In fiction, they have to engage because I want them to. In roleplaying, they engage because they choose to. I have made the other options so awful or this one so attractive that they choose to do it.

In both cases, the stated reason can be flimsy ("it's raining") but underlying it is choice.

Now, the spirit has an interesting (to me) backstory. How are the PCs going to hear about it? In fiction, I could just provide it as part of the narration, or I could guide the conversation, but I can't do that here. What can I do?

Well, the spirit's first speech could indicate that he's been there a long, long time. I could do that with elevated speech or with something painfully direct. That is, the guardian spirit could say:

Long have I waited here for someone puissant enough to challenge me. I can never know the release of the afterlife which I have given to so many. 
Or the spirit could approach them this way:
You're using pick-axes of dwarven manufacture and your clothes are strange. Foreigners who do not know of the dangers I present? Or has so long passed that I have been forgotten?
Any special last requests? Because no one else has been a challenge. 
Or maybe the spirit kept a diary in some way. A truly suicidal spirit might do that, leaving what hints he can in the journal and throwing it beyond his own boundary so that invaders might see it. (This suggests a scene where the actual bad guys get it, and the heroes have to save the spirit in order to get rid of the bad guys, and then get rid of the spirit.) Or worse, he's done it by erosion: there is a stream that passes through the tomb, and he has used his minor telekinetic powers to guide the water over the rock, wearing it down until it says what he needs it to say. (Hope someone in the party can read it.)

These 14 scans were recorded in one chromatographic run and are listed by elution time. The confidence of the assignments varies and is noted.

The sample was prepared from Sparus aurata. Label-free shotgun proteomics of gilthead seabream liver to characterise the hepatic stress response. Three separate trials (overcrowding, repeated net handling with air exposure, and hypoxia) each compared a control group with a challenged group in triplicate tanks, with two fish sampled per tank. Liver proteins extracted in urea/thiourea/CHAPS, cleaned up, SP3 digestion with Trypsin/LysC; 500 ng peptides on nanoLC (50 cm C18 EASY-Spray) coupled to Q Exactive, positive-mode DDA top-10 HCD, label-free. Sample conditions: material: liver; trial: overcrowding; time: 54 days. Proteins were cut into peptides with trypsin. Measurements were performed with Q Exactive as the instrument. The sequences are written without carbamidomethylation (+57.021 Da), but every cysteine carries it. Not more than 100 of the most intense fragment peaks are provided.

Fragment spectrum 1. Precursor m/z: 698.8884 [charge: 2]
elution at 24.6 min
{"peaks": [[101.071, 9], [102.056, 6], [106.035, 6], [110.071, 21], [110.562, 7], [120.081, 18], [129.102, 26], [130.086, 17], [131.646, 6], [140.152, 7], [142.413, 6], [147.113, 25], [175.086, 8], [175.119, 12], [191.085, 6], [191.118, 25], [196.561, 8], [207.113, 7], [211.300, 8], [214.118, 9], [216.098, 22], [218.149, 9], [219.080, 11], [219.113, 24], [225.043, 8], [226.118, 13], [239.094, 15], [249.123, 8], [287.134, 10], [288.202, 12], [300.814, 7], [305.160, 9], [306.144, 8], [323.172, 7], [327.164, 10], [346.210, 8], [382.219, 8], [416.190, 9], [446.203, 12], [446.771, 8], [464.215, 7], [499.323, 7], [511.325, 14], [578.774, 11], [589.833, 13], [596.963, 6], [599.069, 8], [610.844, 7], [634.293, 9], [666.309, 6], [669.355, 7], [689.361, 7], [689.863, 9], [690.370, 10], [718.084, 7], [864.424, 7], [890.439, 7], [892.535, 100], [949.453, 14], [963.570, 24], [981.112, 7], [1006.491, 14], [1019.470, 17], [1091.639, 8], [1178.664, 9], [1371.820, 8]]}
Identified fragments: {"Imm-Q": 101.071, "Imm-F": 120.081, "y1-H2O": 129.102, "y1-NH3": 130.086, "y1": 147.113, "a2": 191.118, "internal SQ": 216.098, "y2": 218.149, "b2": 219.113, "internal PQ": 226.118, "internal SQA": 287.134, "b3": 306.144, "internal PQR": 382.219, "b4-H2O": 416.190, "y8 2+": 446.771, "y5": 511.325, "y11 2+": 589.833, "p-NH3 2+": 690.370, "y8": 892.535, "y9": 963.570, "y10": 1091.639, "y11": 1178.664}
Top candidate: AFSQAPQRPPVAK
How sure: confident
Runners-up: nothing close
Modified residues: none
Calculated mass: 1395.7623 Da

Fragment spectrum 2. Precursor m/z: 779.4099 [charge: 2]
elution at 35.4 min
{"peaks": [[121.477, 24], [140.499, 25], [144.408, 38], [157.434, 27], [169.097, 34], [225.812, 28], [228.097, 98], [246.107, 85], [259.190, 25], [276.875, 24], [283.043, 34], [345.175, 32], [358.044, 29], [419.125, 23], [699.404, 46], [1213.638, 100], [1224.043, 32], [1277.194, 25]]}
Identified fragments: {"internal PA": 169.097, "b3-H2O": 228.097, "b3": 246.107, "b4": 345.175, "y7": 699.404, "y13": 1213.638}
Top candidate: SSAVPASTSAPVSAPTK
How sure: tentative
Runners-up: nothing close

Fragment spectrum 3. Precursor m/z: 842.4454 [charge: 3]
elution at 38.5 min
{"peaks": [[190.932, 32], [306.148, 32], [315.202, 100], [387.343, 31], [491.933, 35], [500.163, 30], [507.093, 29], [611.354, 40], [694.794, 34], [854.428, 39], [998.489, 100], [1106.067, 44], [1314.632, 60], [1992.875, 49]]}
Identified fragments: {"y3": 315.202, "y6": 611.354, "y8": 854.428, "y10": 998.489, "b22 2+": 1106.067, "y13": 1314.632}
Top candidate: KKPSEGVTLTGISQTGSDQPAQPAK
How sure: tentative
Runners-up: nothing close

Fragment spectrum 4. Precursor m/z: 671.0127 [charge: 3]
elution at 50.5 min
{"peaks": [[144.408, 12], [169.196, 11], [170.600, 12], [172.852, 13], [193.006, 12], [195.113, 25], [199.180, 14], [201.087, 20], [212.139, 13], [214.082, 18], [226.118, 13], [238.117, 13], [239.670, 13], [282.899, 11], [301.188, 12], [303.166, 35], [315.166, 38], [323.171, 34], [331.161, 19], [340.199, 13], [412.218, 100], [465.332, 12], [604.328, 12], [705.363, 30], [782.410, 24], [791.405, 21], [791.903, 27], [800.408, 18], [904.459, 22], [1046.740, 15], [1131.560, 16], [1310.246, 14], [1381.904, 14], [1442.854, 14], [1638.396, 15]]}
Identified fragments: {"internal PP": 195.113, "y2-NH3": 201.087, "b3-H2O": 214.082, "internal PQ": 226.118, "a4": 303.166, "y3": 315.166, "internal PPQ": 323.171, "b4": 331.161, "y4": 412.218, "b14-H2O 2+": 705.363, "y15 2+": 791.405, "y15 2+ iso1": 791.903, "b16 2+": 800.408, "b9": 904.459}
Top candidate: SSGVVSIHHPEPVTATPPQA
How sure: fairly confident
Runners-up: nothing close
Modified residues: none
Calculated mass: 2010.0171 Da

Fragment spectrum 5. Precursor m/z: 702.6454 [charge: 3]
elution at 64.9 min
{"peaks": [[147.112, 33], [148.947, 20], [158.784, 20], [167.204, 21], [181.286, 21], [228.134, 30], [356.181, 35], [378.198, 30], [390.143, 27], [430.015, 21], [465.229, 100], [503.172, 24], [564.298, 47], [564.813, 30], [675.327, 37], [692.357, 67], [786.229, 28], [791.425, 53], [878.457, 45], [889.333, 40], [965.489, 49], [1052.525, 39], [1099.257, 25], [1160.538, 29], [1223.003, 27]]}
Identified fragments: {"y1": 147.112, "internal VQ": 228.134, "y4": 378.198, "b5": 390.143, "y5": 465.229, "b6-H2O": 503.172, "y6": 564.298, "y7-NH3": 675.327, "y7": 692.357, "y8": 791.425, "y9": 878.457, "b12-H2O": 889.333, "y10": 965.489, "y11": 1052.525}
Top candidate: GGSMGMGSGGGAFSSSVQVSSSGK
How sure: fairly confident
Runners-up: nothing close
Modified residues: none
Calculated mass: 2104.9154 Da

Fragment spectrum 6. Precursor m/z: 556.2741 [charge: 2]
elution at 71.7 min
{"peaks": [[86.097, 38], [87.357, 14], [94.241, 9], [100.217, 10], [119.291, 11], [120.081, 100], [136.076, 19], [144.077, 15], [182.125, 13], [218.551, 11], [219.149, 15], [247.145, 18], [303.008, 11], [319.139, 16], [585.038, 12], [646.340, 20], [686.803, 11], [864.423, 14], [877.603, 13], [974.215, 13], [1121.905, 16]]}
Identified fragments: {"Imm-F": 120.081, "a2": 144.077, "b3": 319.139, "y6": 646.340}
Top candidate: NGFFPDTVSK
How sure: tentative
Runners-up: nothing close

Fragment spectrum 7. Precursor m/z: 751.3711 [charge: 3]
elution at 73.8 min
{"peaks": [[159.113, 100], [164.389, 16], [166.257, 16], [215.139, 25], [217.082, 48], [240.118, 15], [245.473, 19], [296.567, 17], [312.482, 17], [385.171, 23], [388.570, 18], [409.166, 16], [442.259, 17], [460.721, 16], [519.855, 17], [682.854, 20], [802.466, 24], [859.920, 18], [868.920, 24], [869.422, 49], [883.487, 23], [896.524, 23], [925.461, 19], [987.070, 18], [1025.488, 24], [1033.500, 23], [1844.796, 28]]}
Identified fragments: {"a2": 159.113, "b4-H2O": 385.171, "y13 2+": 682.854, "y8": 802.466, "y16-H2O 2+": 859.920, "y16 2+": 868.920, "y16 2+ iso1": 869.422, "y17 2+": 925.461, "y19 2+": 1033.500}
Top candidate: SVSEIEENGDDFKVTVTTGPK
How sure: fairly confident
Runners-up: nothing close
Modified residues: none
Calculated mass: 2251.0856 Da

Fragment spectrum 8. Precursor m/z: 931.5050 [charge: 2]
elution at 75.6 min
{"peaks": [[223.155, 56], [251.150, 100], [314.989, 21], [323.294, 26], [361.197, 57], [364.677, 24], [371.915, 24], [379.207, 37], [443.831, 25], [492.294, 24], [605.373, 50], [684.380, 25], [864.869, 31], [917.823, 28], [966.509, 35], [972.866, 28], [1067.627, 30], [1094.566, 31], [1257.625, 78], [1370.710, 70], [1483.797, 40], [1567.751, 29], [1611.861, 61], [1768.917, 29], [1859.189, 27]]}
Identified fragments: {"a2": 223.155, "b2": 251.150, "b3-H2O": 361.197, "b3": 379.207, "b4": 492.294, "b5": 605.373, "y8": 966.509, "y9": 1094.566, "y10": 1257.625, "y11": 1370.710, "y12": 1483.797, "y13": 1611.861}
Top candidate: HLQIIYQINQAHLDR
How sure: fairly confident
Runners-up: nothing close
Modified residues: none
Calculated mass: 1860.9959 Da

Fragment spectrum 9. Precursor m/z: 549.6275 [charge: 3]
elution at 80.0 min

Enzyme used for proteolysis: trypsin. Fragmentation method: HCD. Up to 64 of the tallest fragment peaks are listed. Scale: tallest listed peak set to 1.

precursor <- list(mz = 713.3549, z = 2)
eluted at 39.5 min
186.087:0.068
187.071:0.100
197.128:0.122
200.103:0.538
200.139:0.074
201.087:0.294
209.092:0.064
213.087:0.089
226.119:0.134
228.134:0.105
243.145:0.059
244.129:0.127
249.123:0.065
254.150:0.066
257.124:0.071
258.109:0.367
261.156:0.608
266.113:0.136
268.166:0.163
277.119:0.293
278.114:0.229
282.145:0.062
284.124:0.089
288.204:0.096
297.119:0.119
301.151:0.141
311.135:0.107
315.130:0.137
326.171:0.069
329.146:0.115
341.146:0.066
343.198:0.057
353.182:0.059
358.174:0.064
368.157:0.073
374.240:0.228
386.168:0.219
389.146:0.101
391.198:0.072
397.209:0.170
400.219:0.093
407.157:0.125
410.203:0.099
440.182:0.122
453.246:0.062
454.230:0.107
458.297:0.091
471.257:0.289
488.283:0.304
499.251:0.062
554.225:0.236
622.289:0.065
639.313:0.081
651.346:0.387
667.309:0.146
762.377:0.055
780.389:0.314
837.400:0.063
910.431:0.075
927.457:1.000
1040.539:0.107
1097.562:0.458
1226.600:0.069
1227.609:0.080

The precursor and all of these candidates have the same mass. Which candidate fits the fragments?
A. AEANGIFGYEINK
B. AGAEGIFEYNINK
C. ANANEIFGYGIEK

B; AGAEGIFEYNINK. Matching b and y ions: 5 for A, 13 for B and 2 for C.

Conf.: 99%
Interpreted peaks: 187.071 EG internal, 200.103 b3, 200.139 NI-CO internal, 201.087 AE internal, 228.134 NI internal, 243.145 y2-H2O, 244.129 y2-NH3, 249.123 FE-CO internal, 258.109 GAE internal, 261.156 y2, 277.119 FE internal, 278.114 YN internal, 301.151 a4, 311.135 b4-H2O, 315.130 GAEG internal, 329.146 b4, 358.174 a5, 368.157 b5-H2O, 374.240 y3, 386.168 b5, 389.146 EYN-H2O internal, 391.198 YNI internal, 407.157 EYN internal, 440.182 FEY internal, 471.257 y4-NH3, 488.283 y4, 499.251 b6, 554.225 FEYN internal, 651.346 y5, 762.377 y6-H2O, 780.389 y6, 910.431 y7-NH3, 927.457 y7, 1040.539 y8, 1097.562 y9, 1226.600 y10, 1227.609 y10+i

It would be nice to have the backstory contain the clue to defeating him, but then the players have to know the backstory. Maybe it's a legend told among priests, or sages, or thieves, that to create this particular kind of guardian, you need a specific kind of person, and you need to chain them to the sepulchre with chains interlaced with moly whose stems are tied in a particular way, and each guardian type leads to a different type of defeat. Then the party knows they have to talk to the guardian.

At some point, I would have to decide what the powers of the guardian are. These would be tied to the actual group. Perhaps it's a minor telekinesis tied with the ability to make paired portals. He makes a hole under the thief or thieves, and they start falling from one opening into the other. When they've reached terminal velocity, he makes the portals go away and they slam into the ground. If someone in the party has wings, he holds them together with his telekinesis, so they can't fly...and they eventually slam into the ground.

Yeah, that wouldn't kill a high-level party, but he could stop your blood flow with that portal thing (the portals are from the exit of your heart straight to the entrance, and the rest of your blood you pass out from lack of oxygen eventually). Certain spells would stop it, sure, but that's always true.

For my gang, figuring out the powers would be important, because that would be part of the key to defeating him, or re-directing him to the barbarian horde.

Same idea, difference focus.